Hi! My name is Margot. My blog is about the things I love to do. That could be what I'm reading, places we visit, my family, food, or whatever else is happening. I hope you'll stay and visit a while. Contact me by email: joyfullyretired (at) gmail (dot) com.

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"I read so I can live more than one life in more than one place." - Anne Tyler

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At the Movies: This Is Where I Leave You




Finally, a decent movie at the theater. (It’s been a bad year.) This Is Where I Leave You was not only decent, but it had good characters, a good story and something to think about. It went beyond my expectations.

This is the story of the Altman family. The four grown children have returned home following the death of their father. Their mother (Jane Fonda) insists it was their father’s dying wish that they all “sit shiva” for him. This means that they must stay together in their childhood home for seven days of formal mourning.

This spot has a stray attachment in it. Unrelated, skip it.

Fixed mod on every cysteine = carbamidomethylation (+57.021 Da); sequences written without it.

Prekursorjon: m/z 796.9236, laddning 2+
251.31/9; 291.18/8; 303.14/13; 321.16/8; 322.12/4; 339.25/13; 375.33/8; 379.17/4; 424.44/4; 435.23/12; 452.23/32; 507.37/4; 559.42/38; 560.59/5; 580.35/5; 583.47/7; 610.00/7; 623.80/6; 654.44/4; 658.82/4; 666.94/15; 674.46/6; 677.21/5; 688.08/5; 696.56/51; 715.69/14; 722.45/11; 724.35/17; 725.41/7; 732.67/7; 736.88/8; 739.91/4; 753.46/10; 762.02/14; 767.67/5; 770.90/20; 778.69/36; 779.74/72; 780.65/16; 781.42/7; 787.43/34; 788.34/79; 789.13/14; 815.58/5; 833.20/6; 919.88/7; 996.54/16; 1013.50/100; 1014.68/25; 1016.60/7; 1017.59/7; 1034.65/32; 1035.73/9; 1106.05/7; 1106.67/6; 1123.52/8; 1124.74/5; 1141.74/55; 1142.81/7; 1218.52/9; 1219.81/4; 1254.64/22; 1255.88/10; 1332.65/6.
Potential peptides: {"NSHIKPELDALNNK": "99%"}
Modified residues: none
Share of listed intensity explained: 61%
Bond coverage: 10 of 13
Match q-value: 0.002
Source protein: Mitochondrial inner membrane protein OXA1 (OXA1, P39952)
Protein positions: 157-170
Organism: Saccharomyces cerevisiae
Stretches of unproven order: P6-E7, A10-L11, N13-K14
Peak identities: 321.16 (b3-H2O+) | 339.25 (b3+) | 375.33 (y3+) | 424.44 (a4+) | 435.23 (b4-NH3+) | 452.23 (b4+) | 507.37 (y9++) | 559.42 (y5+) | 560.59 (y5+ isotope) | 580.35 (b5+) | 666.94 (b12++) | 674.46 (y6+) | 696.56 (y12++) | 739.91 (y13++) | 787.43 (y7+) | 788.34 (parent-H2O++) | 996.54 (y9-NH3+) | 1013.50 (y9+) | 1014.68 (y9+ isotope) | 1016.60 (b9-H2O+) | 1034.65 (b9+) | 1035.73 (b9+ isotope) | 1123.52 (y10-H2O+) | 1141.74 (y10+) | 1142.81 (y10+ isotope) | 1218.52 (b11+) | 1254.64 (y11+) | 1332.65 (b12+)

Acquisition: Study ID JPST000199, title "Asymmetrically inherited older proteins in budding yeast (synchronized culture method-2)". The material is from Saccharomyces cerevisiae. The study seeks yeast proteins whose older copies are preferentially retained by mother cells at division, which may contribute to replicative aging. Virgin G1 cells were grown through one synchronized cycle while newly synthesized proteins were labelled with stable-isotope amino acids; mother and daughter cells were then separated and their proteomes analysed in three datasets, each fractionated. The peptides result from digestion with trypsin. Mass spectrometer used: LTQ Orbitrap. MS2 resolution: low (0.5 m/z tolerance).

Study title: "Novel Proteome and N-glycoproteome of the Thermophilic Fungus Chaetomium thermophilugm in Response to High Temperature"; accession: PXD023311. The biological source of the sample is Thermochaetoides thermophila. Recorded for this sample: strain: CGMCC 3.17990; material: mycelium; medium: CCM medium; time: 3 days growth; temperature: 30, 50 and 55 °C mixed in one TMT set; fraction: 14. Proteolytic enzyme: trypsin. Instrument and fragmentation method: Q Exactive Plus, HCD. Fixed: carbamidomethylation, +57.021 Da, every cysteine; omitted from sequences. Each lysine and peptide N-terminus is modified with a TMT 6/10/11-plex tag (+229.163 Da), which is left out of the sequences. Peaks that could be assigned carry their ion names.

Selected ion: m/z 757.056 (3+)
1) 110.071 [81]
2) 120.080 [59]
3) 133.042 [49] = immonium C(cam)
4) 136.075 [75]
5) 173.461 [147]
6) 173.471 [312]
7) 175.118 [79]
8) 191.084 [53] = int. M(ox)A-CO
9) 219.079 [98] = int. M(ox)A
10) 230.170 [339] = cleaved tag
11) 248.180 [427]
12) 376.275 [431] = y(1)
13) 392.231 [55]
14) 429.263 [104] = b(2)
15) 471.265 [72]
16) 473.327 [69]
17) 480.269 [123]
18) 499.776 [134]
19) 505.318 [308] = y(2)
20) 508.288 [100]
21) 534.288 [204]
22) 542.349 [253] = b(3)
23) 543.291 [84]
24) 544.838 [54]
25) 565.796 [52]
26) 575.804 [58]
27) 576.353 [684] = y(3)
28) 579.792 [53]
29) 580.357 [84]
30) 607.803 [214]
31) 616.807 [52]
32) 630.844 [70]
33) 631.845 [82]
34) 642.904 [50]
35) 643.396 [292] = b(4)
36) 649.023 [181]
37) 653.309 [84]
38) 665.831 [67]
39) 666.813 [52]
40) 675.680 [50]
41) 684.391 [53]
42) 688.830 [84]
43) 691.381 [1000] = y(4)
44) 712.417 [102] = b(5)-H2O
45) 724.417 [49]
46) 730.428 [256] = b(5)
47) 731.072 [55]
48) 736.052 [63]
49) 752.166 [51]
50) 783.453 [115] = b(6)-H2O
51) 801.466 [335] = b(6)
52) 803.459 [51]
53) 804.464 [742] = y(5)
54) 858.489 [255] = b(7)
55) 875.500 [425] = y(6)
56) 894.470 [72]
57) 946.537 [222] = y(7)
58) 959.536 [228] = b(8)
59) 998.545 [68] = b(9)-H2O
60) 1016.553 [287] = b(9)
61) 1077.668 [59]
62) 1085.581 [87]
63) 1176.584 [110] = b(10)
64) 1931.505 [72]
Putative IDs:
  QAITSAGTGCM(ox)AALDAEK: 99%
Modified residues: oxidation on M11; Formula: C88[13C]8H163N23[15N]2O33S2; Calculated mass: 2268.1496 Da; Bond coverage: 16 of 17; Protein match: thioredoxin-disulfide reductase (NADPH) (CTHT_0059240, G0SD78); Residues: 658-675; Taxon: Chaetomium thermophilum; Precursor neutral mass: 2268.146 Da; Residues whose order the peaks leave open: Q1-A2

This Is Where I Leave YouAnyone who is an adult sibling and has spent long periods of time together with fellow siblings will understand the dynamics at work in the Altman family. Each of the four adult children love each other, but within a few hours they slip back into their family patterns from years earlier.

The previews for this movie called it “amazingly funny.” I disagree. There were many laugh-out-loud moments, but this is not a funny slap-stick movie. I’d call it a humorous drama. It’s especially humorous for adult siblings who’ve ever been in this situation.